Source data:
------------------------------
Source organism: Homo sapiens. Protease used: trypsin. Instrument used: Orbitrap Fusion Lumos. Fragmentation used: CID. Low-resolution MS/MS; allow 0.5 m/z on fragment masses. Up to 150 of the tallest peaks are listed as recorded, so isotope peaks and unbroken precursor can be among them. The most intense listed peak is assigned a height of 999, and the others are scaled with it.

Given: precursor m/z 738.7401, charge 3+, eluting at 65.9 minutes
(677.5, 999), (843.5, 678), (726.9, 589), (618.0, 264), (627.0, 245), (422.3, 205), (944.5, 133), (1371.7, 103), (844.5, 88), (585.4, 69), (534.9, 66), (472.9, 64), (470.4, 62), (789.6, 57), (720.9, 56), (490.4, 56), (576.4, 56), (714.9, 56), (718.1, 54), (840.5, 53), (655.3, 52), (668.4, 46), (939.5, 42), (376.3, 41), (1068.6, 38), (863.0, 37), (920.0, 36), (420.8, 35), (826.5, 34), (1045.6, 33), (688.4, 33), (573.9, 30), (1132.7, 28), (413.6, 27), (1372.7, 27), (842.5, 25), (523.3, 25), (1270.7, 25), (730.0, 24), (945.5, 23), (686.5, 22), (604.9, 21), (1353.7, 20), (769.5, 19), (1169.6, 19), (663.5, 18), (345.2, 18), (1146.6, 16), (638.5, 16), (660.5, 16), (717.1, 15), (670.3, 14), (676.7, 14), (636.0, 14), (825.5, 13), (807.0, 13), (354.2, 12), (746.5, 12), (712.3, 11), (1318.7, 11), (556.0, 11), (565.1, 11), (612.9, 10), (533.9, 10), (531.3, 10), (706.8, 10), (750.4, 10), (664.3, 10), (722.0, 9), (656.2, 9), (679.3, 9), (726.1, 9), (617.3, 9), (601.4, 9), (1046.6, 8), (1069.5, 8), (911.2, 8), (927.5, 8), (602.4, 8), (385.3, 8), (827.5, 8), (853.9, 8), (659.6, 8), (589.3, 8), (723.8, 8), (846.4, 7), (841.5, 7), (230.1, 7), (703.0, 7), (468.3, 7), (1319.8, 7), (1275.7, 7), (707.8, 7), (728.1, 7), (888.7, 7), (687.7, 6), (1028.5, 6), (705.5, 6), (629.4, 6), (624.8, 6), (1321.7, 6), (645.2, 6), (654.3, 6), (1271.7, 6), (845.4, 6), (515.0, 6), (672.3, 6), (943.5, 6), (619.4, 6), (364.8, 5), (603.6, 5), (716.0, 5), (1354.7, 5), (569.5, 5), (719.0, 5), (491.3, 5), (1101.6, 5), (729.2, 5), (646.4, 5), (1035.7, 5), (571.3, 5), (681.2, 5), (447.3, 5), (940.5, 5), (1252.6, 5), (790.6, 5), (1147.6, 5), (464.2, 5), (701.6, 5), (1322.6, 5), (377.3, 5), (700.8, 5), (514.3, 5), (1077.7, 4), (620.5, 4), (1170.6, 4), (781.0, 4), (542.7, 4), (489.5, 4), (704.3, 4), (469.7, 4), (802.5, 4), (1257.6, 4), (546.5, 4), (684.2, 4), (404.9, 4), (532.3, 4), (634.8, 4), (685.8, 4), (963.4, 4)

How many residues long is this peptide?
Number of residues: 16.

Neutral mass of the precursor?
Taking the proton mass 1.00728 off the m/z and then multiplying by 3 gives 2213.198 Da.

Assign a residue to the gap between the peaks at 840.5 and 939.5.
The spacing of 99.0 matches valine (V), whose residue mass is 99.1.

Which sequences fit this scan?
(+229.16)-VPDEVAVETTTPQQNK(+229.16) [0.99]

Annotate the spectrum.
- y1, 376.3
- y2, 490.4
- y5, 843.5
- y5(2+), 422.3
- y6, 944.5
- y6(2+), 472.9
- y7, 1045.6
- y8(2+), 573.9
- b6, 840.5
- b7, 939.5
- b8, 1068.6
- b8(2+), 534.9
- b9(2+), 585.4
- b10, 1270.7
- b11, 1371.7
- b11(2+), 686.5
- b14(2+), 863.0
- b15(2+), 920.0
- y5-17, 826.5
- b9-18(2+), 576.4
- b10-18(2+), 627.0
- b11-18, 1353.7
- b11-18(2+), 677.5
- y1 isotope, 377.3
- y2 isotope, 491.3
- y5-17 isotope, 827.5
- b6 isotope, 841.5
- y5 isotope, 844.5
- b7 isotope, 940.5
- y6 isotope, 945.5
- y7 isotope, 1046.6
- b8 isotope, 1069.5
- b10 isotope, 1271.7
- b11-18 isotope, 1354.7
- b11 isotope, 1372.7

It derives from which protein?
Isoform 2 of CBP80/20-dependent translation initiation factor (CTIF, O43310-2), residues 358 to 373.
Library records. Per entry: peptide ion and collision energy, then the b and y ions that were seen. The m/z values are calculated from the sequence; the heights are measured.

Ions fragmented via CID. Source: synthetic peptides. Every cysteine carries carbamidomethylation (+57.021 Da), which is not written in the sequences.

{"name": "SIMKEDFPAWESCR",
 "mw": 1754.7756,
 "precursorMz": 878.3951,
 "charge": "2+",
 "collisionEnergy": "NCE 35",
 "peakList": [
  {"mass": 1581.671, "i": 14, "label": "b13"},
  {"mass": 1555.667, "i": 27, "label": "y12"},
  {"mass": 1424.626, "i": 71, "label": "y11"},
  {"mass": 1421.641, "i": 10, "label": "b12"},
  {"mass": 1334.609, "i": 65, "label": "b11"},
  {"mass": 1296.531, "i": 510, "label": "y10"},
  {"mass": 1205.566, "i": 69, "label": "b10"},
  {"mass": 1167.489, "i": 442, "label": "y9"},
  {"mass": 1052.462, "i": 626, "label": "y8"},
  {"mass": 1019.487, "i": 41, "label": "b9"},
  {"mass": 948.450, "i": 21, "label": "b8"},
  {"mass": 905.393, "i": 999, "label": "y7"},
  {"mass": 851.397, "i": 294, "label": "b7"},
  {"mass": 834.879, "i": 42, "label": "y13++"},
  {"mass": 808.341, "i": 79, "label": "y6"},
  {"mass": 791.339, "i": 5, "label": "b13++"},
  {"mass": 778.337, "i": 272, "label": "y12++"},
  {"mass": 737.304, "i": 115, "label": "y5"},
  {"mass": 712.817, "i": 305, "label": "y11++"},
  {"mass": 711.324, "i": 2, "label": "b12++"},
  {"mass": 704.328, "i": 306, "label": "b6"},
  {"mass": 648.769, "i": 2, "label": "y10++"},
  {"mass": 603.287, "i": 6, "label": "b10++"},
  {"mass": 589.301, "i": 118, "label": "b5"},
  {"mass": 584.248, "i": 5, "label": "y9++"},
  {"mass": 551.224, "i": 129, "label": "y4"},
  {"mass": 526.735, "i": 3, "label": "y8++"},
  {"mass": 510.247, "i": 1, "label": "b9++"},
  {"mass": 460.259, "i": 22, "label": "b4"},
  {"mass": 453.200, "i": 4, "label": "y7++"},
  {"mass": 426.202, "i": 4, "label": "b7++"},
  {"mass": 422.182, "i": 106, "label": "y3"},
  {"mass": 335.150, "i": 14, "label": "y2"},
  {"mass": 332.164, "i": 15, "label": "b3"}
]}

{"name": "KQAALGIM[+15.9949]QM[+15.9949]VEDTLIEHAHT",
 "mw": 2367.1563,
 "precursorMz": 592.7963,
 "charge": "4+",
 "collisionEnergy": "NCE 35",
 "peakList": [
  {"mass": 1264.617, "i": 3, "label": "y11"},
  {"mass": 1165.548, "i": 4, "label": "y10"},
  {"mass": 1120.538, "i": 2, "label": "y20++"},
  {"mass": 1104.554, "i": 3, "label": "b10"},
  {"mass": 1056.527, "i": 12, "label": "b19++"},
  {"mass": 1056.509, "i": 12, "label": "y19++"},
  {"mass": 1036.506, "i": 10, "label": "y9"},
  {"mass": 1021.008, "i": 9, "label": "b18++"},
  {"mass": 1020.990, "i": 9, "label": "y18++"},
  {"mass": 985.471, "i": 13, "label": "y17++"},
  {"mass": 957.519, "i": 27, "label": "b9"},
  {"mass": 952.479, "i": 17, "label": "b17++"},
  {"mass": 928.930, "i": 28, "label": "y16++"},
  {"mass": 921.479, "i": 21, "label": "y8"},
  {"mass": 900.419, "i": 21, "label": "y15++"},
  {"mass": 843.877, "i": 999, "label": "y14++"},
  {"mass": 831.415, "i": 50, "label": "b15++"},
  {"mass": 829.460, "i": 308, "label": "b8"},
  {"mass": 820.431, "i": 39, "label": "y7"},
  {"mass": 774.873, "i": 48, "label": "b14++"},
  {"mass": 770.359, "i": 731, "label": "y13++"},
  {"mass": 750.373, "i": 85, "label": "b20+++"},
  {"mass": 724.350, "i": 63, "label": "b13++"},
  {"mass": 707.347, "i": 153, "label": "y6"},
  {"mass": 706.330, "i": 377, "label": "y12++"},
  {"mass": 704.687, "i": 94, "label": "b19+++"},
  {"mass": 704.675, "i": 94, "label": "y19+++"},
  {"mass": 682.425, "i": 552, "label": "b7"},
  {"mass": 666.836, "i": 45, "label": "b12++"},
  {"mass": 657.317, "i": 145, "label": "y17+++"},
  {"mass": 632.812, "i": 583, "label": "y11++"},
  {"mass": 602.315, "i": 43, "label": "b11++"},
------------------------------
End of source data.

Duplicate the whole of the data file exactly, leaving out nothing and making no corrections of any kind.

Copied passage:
Source organism: Homo sapiens. Protease used: trypsin. Instrument used: Orbitrap Fusion Lumos. Fragmentation used: CID. Low-resolution MS/MS; allow 0.5 m/z on fragment masses. Up to 150 of the tallest peaks are listed as recorded, so isotope peaks and unbroken precursor can be among them. The most intense listed peak is assigned a height of 999, and the others are scaled with it.

Given: precursor m/z 738.7401, charge 3+, eluting at 65.9 minutes
(677.5, 999), (843.5, 678), (726.9, 589), (618.0, 264), (627.0, 245), (422.3, 205), (944.5, 133), (1371.7, 103), (844.5, 88), (585.4, 69), (534.9, 66), (472.9, 64), (470.4, 62), (789.6, 57), (720.9, 56), (490.4, 56), (576.4, 56), (714.9, 56), (718.1, 54), (840.5, 53), (655.3, 52), (668.4, 46), (939.5, 42), (376.3, 41), (1068.6, 38), (863.0, 37), (920.0, 36), (420.8, 35), (826.5, 34), (1045.6, 33), (688.4, 33), (573.9, 30), (1132.7, 28), (413.6, 27), (1372.7, 27), (842.5, 25), (523.3, 25), (1270.7, 25), (730.0, 24), (945.5, 23), (686.5, 22), (604.9, 21), (1353.7, 20), (769.5, 19), (1169.6, 19), (663.5, 18), (345.2, 18), (1146.6, 16), (638.5, 16), (660.5, 16), (717.1, 15), (670.3, 14), (676.7, 14), (636.0, 14), (825.5, 13), (807.0, 13), (354.2, 12), (746.5, 12), (712.3, 11), (1318.7, 11), (556.0, 11), (565.1, 11), (612.9, 10), (533.9, 10), (531.3, 10), (706.8, 10), (750.4, 10), (664.3, 10), (722.0, 9), (656.2, 9), (679.3, 9), (726.1, 9), (617.3, 9), (601.4, 9), (1046.6, 8), (1069.5, 8), (911.2, 8), (927.5, 8), (602.4, 8), (385.3, 8), (827.5, 8), (853.9, 8), (659.6, 8), (589.3, 8), (723.8, 8), (846.4, 7), (841.5, 7), (230.1, 7), (703.0, 7), (468.3, 7), (1319.8, 7), (1275.7, 7), (707.8, 7), (728.1, 7), (888.7, 7), (687.7, 6), (1028.5, 6), (705.5, 6), (629.4, 6), (624.8, 6), (1321.7, 6), (645.2, 6), (654.3, 6), (1271.7, 6), (845.4, 6), (515.0, 6), (672.3, 6), (943.5, 6), (619.4, 6), (364.8, 5), (603.6, 5), (716.0, 5), (1354.7, 5), (569.5, 5), (719.0, 5), (491.3, 5), (1101.6, 5), (729.2, 5), (646.4, 5), (1035.7, 5), (571.3, 5), (681.2, 5), (447.3, 5), (940.5, 5), (1252.6, 5), (790.6, 5), (1147.6, 5), (464.2, 5), (701.6, 5), (1322.6, 5), (377.3, 5), (700.8, 5), (514.3, 5), (1077.7, 4), (620.5, 4), (1170.6, 4), (781.0, 4), (542.7, 4), (489.5, 4), (704.3, 4), (469.7, 4), (802.5, 4), (1257.6, 4), (546.5, 4), (684.2, 4), (404.9, 4), (532.3, 4), (634.8, 4), (685.8, 4), (963.4, 4)

How many residues long is this peptide?
Number of residues: 16.

Neutral mass of the precursor?
Taking the proton mass 1.00728 off the m/z and then multiplying by 3 gives 2213.198 Da.

Assign a residue to the gap between the peaks at 840.5 and 939.5.
The spacing of 99.0 matches valine (V), whose residue mass is 99.1.

Which sequences fit this scan?
(+229.16)-VPDEVAVETTTPQQNK(+229.16) [0.99]

Annotate the spectrum.
- y1, 376.3
- y2, 490.4
- y5, 843.5
- y5(2+), 422.3
- y6, 944.5
- y6(2+), 472.9
- y7, 1045.6
- y8(2+), 573.9
- b6, 840.5
- b7, 939.5
- b8, 1068.6
- b8(2+), 534.9
- b9(2+), 585.4
- b10, 1270.7
- b11, 1371.7
- b11(2+), 686.5
- b14(2+), 863.0
- b15(2+), 920.0
- y5-17, 826.5
- b9-18(2+), 576.4
- b10-18(2+), 627.0
- b11-18, 1353.7
- b11-18(2+), 677.5
- y1 isotope, 377.3
- y2 isotope, 491.3
- y5-17 isotope, 827.5
- b6 isotope, 841.5
- y5 isotope, 844.5
- b7 isotope, 940.5
- y6 isotope, 945.5
- y7 isotope, 1046.6
- b8 isotope, 1069.5
- b10 isotope, 1271.7
- b11-18 isotope, 1354.7
- b11 isotope, 1372.7

It derives from which protein?
Isoform 2 of CBP80/20-dependent translation initiation factor (CTIF, O43310-2), residues 358 to 373.
Library records. Per entry: peptide ion and collision energy, then the b and y ions that were seen. The m/z values are calculated from the sequence; the heights are measured.

Ions fragmented via CID. Source: synthetic peptides. Every cysteine carries carbamidomethylation (+57.021 Da), which is not written in the sequences.

{"name": "SIMKEDFPAWESCR",
 "mw": 1754.7756,
 "precursorMz": 878.3951,
 "charge": "2+",
 "collisionEnergy": "NCE 35",
 "peakList": [
  {"mass": 1581.671, "i": 14, "label": "b13"},
  {"mass": 1555.667, "i": 27, "label": "y12"},
  {"mass": 1424.626, "i": 71, "label": "y11"},
  {"mass": 1421.641, "i": 10, "label": "b12"},
  {"mass": 1334.609, "i": 65, "label": "b11"},
  {"mass": 1296.531, "i": 510, "label": "y10"},
  {"mass": 1205.566, "i": 69, "label": "b10"},
  {"mass": 1167.489, "i": 442, "label": "y9"},
  {"mass": 1052.462, "i": 626, "label": "y8"},
  {"mass": 1019.487, "i": 41, "label": "b9"},
  {"mass": 948.450, "i": 21, "label": "b8"},
  {"mass": 905.393, "i": 999, "label": "y7"},
  {"mass": 851.397, "i": 294, "label": "b7"},
  {"mass": 834.879, "i": 42, "label": "y13++"},
  {"mass": 808.341, "i": 79, "label": "y6"},
  {"mass": 791.339, "i": 5, "label": "b13++"},
  {"mass": 778.337, "i": 272, "label": "y12++"},
  {"mass": 737.304, "i": 115, "label": "y5"},
  {"mass": 712.817, "i": 305, "label": "y11++"},
  {"mass": 711.324, "i": 2, "label": "b12++"},
  {"mass": 704.328, "i": 306, "label": "b6"},
  {"mass": 648.769, "i": 2, "label": "y10++"},
  {"mass": 603.287, "i": 6, "label": "b10++"},
  {"mass": 589.301, "i": 118, "label": "b5"},
  {"mass": 584.248, "i": 5, "label": "y9++"},
  {"mass": 551.224, "i": 129, "label": "y4"},
  {"mass": 526.735, "i": 3, "label": "y8++"},
  {"mass": 510.247, "i": 1, "label": "b9++"},
  {"mass": 460.259, "i": 22, "label": "b4"},
  {"mass": 453.200, "i": 4, "label": "y7++"},
  {"mass": 426.202, "i": 4, "label": "b7++"},
  {"mass": 422.182, "i": 106, "label": "y3"},
  {"mass": 335.150, "i": 14, "label": "y2"},
  {"mass": 332.164, "i": 15, "label": "b3"}
]}

{"name": "KQAALGIM[+15.9949]QM[+15.9949]VEDTLIEHAHT",
 "mw": 2367.1563,
 "precursorMz": 592.7963,
 "charge": "4+",
 "collisionEnergy": "NCE 35",
 "peakList": [
  {"mass": 1264.617, "i": 3, "label": "y11"},
  {"mass": 1165.548, "i": 4, "label": "y10"},
  {"mass": 1120.538, "i": 2, "label": "y20++"},
  {"mass": 1104.554, "i": 3, "label": "b10"},
  {"mass": 1056.527, "i": 12, "label": "b19++"},
  {"mass": 1056.509, "i": 12, "label": "y19++"},
  {"mass": 1036.506, "i": 10, "label": "y9"},
  {"mass": 1021.008, "i": 9, "label": "b18++"},
  {"mass": 1020.990, "i": 9, "label": "y18++"},
  {"mass": 985.471, "i": 13, "label": "y17++"},
  {"mass": 957.519, "i": 27, "label": "b9"},
  {"mass": 952.479, "i": 17, "label": "b17++"},
  {"mass": 928.930, "i": 28, "label": "y16++"},
  {"mass": 921.479, "i": 21, "label": "y8"},
  {"mass": 900.419, "i": 21, "label": "y15++"},
  {"mass": 843.877, "i": 999, "label": "y14++"},
  {"mass": 831.415, "i": 50, "label": "b15++"},
  {"mass": 829.460, "i": 308, "label": "b8"},
  {"mass": 820.431, "i": 39, "label": "y7"},
  {"mass": 774.873, "i": 48, "label": "b14++"},
  {"mass": 770.359, "i": 731, "label": "y13++"},
  {"mass": 750.373, "i": 85, "label": "b20+++"},
  {"mass": 724.350, "i": 63, "label": "b13++"},
  {"mass": 707.347, "i": 153, "label": "y6"},
  {"mass": 706.330, "i": 377, "label": "y12++"},
  {"mass": 704.687, "i": 94, "label": "b19+++"},
  {"mass": 704.675, "i": 94, "label": "y19+++"},
  {"mass": 682.425, "i": 552, "label": "b7"},
  {"mass": 666.836, "i": 45, "label": "b12++"},
  {"mass": 657.317, "i": 145, "label": "y17+++"},
  {"mass": 632.812, "i": 583, "label": "y11++"},
  {"mass": 602.315, "i": 43, "label": "b11++"},